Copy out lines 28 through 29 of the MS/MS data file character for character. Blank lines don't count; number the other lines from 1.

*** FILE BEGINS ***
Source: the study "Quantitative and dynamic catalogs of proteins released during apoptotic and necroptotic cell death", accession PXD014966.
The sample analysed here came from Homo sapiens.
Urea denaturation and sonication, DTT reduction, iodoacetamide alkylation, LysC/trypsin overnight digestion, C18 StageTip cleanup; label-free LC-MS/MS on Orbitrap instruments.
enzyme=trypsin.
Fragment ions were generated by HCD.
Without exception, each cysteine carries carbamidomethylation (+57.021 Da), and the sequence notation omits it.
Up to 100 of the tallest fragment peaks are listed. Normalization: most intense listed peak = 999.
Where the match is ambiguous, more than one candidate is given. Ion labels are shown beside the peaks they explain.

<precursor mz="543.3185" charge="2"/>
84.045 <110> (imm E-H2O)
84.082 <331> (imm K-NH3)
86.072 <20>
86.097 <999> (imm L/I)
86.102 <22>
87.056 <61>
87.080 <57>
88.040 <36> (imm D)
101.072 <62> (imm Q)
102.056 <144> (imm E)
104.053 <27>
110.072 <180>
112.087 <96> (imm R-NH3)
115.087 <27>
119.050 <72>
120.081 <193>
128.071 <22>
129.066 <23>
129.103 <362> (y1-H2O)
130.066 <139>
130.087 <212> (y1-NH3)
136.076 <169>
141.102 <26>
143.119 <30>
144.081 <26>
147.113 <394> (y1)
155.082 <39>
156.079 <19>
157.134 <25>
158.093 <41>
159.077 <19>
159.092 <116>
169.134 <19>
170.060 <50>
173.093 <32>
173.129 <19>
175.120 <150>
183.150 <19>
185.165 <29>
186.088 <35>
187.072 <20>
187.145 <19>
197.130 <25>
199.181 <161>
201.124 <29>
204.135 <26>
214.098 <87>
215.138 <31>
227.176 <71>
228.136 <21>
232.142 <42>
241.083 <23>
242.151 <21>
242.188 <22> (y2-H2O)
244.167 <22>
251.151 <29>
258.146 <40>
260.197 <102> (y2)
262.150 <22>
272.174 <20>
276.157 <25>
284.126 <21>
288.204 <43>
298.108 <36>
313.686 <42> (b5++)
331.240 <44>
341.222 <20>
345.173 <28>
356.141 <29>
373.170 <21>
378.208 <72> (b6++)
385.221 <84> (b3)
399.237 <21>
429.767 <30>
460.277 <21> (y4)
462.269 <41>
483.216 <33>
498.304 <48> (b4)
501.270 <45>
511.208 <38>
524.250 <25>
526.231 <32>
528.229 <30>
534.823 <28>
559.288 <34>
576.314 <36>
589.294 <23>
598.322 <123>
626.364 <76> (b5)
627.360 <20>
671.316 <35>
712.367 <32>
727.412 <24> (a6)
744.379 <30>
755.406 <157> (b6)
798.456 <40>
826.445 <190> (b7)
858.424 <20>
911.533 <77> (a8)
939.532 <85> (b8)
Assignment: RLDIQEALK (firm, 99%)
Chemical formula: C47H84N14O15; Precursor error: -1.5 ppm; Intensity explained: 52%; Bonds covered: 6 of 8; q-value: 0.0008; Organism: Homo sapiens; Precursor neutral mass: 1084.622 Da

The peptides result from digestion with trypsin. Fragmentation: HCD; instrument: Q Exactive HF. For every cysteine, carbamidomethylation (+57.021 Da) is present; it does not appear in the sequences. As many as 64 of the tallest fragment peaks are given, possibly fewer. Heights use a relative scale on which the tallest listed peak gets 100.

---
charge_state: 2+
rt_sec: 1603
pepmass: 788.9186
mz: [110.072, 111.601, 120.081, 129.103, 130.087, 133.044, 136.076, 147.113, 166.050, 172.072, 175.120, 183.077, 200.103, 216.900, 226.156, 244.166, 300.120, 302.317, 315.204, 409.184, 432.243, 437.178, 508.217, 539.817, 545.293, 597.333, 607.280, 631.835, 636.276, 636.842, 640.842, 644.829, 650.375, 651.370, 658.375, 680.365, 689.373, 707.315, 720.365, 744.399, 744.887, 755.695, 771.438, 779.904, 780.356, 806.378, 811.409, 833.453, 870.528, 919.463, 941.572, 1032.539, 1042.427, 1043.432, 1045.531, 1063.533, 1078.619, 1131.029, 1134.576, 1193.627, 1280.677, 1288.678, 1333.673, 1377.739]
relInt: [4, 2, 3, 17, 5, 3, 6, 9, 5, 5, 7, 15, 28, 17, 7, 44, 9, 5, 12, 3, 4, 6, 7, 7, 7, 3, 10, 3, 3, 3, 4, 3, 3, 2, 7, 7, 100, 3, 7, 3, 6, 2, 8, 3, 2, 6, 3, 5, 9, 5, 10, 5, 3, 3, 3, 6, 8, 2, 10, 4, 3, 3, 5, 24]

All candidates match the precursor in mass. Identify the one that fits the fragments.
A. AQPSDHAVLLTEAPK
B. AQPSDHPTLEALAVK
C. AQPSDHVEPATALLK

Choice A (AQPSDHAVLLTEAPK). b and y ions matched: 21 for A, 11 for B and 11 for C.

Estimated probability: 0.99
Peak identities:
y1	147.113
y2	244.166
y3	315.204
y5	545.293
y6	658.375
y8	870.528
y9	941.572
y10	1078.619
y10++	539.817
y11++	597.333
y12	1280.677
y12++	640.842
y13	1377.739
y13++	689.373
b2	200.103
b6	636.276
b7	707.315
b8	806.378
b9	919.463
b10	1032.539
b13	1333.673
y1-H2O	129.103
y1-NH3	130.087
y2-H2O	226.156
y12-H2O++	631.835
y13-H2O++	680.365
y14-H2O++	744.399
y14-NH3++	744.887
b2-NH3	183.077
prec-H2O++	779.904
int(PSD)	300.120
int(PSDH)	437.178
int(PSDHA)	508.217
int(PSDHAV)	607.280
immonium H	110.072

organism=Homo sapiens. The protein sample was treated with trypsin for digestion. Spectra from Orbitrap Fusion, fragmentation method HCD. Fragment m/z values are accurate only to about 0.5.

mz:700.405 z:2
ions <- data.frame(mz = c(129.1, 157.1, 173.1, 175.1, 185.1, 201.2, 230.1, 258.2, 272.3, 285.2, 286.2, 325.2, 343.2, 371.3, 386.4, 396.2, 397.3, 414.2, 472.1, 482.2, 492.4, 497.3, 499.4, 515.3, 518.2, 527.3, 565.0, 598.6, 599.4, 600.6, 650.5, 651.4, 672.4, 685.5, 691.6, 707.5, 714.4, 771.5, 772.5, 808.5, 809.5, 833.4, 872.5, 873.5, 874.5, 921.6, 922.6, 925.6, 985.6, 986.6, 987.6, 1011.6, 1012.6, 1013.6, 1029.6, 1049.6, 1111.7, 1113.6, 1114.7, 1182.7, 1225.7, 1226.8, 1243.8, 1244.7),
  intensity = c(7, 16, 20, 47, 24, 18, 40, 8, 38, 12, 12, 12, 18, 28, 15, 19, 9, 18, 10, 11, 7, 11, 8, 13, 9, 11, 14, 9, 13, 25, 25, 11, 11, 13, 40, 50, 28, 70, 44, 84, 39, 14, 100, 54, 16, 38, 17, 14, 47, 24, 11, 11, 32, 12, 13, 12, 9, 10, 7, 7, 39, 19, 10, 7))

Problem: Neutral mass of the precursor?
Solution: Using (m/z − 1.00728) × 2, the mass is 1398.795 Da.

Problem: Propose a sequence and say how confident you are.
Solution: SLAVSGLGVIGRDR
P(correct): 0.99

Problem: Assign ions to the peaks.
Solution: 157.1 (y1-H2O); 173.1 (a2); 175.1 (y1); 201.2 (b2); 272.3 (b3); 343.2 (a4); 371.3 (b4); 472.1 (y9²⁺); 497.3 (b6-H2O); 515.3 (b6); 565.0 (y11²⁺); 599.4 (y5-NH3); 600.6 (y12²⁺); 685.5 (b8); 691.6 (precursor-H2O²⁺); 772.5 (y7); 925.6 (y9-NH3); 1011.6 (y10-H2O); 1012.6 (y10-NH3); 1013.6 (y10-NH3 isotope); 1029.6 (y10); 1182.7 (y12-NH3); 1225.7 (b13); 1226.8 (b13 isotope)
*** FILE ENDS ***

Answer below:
129.103 <362> (y1-H2O)
130.066 <139>